Tuesday, January 13, 2009

media death and the importance of blogging

Was pointed by Atrios to this article by Jay Rosen about the way the mass media frames the boundaries of consensus and "legitimate debate". It's pretty good. I won't repeat what he says since you can just click through. But basically it's about the cognitive shortcomings of the press when they decide certain issues are part of the "consensus" mindset while other opinions are "extremist". This model explains how Howard Dean is portrayed as a lunatic extremist in 2004 for putting forth the same ideas about withdrawal from Iraq that are part of the national consensus (outside the corridors of power, of course) by 2008.

I also heard last night that the Christian Science Monitor is going to stop killing as many trees, and only go with a print edition once per week. My mom subscribed to this paper when I was a kid, and I always thought it did a decent job. They seemed to do a better job with foreign policy than almost every major newspaper did. While listening to the story of their demise, it occurred to me that the death of the daily newspaper is inevitable. I'm sure this is not a new idea, but it had never been made so clear to me.

Finally, I'll add a note about Mickey Edwards. I heard him on NPR last night and I was impressed. He's a Republican and former Bush supporter who, curiously, is one of the few people who is willing to talk about the constant and egregious violations of the law and Constitution that Bush has engaged in over the past 8 years. For some reason, the world of debate that the media has created simply refuses to allow for the idea that Bush has been consistently violating the law and abusing power for the past 8 years. From my standpoint, it's the most obvious thing to see, but the media don't even allow discussion along these lines to ever be aired.

And that is part of why the mainstream media are held in such contempt by so many people these days.

Thursday, January 08, 2009

Bill James on the BCS

More precisely, Bill James on the abomination known as the Bowl Championship Series.

James echoes the argument made by Hal S. Stern in the Journal of Quantitative Analysis of Sports against statisticians' participation in the sham known as the BCS.

Stern says:

  1. That there is a profound lack of conceptual clarity about the goals of the method;
  2. That there is no genuine interest here in using statistical analysis to figure out how the teams compare with one another. The real purpose is to create some gobbledygook math to endorse the coaches' and sportswriters' vote;
  3. That the ground rules of the calculations are irrational and prevent the statisticians from making any meaningful contribution; and
  4. That the existence of this system has the purpose of justifying a few rich conferences in hijacking the search for a national title, avoiding a postseason tournament that would be preferred by the overwhelming majority of fans.

James feels most strongly about 3), pointing out correctly that it makes no sense to involve statisticians when the purpose of their involvement is never defined. Are the rankings supposed to find the team that is most likely to win any head-to-head contest? Or the team that has been the most dominant over the course of the season?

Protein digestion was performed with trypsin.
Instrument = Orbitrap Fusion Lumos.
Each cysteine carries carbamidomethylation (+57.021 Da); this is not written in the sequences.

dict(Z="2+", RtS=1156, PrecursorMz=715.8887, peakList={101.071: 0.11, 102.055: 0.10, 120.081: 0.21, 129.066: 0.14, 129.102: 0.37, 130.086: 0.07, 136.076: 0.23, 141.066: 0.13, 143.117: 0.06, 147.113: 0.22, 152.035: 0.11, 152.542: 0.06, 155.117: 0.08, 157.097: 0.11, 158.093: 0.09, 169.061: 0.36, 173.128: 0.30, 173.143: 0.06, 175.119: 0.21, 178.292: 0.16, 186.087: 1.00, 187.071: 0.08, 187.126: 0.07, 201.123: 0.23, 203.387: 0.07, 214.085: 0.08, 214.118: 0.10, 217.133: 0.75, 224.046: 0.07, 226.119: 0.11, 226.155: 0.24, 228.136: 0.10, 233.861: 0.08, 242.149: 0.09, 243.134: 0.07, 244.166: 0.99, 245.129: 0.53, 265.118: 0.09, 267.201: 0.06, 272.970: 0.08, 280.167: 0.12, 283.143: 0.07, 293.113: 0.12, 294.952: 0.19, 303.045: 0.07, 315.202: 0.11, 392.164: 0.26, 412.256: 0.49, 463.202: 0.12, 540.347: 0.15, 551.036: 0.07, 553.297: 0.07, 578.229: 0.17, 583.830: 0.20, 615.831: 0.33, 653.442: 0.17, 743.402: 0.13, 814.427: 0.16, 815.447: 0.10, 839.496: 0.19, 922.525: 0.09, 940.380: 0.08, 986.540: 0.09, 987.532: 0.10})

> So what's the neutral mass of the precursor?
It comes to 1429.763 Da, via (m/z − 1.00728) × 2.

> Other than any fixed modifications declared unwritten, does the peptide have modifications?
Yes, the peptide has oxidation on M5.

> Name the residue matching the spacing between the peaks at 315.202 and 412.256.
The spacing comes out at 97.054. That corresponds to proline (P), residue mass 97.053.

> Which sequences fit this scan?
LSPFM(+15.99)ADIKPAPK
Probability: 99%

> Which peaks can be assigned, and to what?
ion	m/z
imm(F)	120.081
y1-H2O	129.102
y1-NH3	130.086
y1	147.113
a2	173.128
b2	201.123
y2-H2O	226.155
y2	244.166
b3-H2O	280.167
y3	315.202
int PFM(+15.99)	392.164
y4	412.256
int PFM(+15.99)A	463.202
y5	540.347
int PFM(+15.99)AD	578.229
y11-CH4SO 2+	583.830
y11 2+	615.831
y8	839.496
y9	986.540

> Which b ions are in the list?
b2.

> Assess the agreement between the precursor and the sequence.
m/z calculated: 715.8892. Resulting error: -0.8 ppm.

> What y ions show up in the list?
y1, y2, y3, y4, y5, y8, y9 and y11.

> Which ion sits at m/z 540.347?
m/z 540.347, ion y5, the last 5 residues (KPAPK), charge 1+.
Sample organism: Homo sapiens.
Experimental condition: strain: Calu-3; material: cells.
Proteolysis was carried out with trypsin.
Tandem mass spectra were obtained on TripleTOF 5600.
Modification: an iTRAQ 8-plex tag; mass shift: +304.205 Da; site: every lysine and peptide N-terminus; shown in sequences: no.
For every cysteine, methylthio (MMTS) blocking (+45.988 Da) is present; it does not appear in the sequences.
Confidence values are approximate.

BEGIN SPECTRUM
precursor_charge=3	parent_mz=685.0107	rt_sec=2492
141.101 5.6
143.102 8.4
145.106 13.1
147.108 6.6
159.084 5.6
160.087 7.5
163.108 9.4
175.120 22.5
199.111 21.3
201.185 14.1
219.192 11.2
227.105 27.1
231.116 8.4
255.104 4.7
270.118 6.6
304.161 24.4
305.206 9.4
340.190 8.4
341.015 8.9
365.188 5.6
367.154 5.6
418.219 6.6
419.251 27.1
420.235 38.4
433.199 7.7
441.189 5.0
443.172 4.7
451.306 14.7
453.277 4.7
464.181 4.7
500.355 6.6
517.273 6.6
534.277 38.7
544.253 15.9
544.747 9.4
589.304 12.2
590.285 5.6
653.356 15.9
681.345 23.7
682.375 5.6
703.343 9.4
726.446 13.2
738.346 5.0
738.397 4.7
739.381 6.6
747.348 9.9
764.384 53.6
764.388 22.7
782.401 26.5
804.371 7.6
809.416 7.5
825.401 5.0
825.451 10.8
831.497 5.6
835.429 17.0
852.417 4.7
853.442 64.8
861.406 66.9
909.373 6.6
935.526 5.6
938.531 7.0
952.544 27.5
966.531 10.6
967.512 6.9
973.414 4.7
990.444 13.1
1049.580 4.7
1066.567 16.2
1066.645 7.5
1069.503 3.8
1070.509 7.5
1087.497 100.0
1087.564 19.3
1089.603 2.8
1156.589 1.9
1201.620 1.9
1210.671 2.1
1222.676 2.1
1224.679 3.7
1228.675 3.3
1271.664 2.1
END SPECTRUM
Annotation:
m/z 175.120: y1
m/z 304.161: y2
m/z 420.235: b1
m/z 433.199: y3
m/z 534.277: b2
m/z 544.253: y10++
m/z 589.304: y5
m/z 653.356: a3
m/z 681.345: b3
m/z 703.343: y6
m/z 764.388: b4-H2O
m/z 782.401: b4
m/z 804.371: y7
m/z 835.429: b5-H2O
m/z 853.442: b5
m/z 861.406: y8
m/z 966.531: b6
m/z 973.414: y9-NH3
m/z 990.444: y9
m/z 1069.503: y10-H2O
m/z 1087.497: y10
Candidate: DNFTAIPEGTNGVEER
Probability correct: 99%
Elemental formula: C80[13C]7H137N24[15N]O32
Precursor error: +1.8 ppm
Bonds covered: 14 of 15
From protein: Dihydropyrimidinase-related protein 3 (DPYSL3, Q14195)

Worse, as James points out, after 2001 any "computer rankings" used by the BCS have been prohibited from using data about the scoring margin when calculating rankings. The professed nobility of this decision was to keep teams (like Nebraska at the time) from running up the scores against weaker opponents.

From a learning theory standpoint (my field), this is breathtakingly stupid. Statisticians are instructed to ignore possibly the most interesting data from each and every contest. Information discarded can only make the resulting system weaker. Thus is, to choose a random example, Rutgers beats Va. Tech by 1 point while Maryland beats them by 55 points, the rating system is instructed to view each game only as "a win".

The decision to exclude margin of victory in any rankings reminds me of the decision of the IOC to ban site visits when deciding to choose the locations of future Olympics. Yes, there has been a lot of abuse of site visits, but the solution surely would have been to have more oversight and regulation of site visits, rather than jettisoning the practice entirely! How can a voter from Oceania decide between a site in Brazil and one in South Africa without being allowed to visit the locations? It's madness! Yes, it can be done, but it's silly to go down that path at all!

I would say that I'm participating in the "boycott" of the BCS, but it would be more honest to say simply that the way the system has been constructed has left me feeling that it's more of a PR exercise than a serious attempt to find out who the best team is. Regardless of who wins the Oklahoma-Florida game, you're going to be hard-pressed to convince me that the team in question is better than USC or Texas.

And that doesn't even bring up Utah, which has gone undefeated including an impressive bowl win over Alabama!

College football needed a playoff including all of the following teams: Utah, Oklahoma, Texas, USC, Penn State, Florida, and Alabama. If the ACC and Big East need to feel relevant, invite Cincinnati and Va. Tech. But really you shouldn't. You'd have been more justified inviting Boise State. Texas Tech is out for being blown out by Oklahoma.

If you are seriously interested in finding the "best" team, then at least the first seven teams should be invited. And yes, I know winning a tournament isn't the same as being the "best team" (see last year's NFL season, for example), but winning a tournament is surely better than winning a single game when participation in the game is based entirely on the arbitrary judgments of voters.